Ten of Dallas' Best Places to BYOB
The beverage side of your dinner bill is sometimes just as costly as the food that you're eating. The rising costs of food, everything from limes to bacon, have restaurants looking for creative ways to make extra cash. The wine list is a prime spot for boosting profits, and that $15 bottle of wine you've been eyeing at Spec's will likely cost you as much or more than a prime rib-eye if you buy it at your favorite restaurant. A 2010 Grgich Hills Chardonnay, available at Total Wine for $32, will cost more than $100 after taxes and tip at Bistro 31 in Highland Park.
But thanks to exorbitant licensing fees and a complicated labyrinth of laws that govern how establishments in Texas can serve and sell alcohol, there are dozens of restaurants in the Dallas-Fort Worth Metroplex that allow you to bring your own. These 10 restaurants and venues are among the best.
20 Feet Seafood Joint (above)
Seafood and wine have a lot in common. They're delicious, they complement each other, and they can both run a bill up fast. At 20 Feet Seafood Joint in East Dallas, you can splurge on their seafood and save on the wine by bringing your own. Grab a group of your fanciest lady friends and split a bottle or two of Veuve over a plate of Blue Point oysters. Or, bring a group of your bros to watch some baseball over a basket of fried clams, shrimp po-boys and a sixer of Stella Artois.
Peak & Elm
What's better than bringing your own booze? Free booze. You can bring your own beer and wine to Peak & Elm Cocina, but on Friday nights, you won't have to. Order a big plate of fajitas and enjoy free margaritas on Friday nights, or sip free mimosas with brunch on the weekends. According to the Peak & Elm website, the restaurant will be getting a liquor license this year, so this BYOB could be a limited-time offer.
Sammons Park & Strauss Square
The City of Dallas doesn't allow drinking in city-managed park for some silly "public safety" reasons, but privately owned parks are fair game. At Sammons Park in the AT&T Performing Arts Center, you can bring both food and booze to enjoy while you listen to local musicians during their free Patio Sessions concert series. The same applies at Strauss Square, just over by Sammons Park. Pack supplies for a cheese or charcuterie board, a blanket and bottle of wine for a well-rounded cultural and culinary experience.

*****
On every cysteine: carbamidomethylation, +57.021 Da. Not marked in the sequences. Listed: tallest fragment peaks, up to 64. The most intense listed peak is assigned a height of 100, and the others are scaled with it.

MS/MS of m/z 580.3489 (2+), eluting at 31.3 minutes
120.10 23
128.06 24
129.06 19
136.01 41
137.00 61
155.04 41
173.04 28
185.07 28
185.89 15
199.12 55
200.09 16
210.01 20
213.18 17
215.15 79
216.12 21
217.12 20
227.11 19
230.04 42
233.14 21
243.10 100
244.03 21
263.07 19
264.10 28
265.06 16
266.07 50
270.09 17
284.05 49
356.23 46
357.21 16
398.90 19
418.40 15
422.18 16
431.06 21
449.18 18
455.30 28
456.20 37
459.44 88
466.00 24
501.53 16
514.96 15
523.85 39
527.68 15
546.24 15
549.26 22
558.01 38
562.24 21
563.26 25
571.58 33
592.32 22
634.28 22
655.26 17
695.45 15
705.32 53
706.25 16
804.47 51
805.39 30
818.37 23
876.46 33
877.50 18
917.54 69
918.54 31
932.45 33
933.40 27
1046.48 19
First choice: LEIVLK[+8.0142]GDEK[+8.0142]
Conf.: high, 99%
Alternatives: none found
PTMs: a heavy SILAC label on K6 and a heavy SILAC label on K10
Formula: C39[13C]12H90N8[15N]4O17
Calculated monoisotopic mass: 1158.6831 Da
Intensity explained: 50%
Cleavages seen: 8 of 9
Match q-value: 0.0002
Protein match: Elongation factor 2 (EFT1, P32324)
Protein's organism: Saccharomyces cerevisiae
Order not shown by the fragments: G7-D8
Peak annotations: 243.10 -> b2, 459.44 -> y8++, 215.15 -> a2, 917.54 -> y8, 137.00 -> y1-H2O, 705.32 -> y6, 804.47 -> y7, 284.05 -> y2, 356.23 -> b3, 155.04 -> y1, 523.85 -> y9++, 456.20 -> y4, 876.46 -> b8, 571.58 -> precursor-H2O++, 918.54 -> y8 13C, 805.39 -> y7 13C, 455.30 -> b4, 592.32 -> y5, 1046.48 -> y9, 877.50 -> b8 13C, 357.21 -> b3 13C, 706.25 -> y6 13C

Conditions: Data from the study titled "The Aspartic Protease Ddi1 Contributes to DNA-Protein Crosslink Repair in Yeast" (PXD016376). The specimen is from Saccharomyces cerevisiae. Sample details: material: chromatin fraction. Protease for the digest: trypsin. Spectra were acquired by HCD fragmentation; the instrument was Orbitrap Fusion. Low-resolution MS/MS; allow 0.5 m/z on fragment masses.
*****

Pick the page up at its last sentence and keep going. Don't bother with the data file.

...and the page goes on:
Il Cane Rosso
You can't bring booze whenever you feel like it at Cane Rosso, likely because owner Jay Jerrier is infamous for being just a little bit difficult. Wednesday nights at the Cane Rosso location in Deep Ellum are BYOB, but you're only supposed to bring one bottle of wine per person, and you'll have to leave your liquor at home. This may seem like a lot of rules for a BYOB joint, but we can understand why Jerrier wouldn't want a bunch of drunks turning on him because he wouldn't give them any ranch dressing for their pizza.
El Come Taco
El Come Taco has all kinds of crazy shit to put in tacos, like veal brains, grasshoppers and ant eggs, but you won't find a drop of booze in sight unless you bring your own. Even if you don't need liquid courage to try some of the more adventurous proteins here, there's something almost sacrilegious about not drinking a cold Modelo or Victoria with a big plate of tacos. We also haven't really seen any restrictions on bringing liquor instead of beer or wine, so treating your entire table to tequila shots isn't entirely out of the question.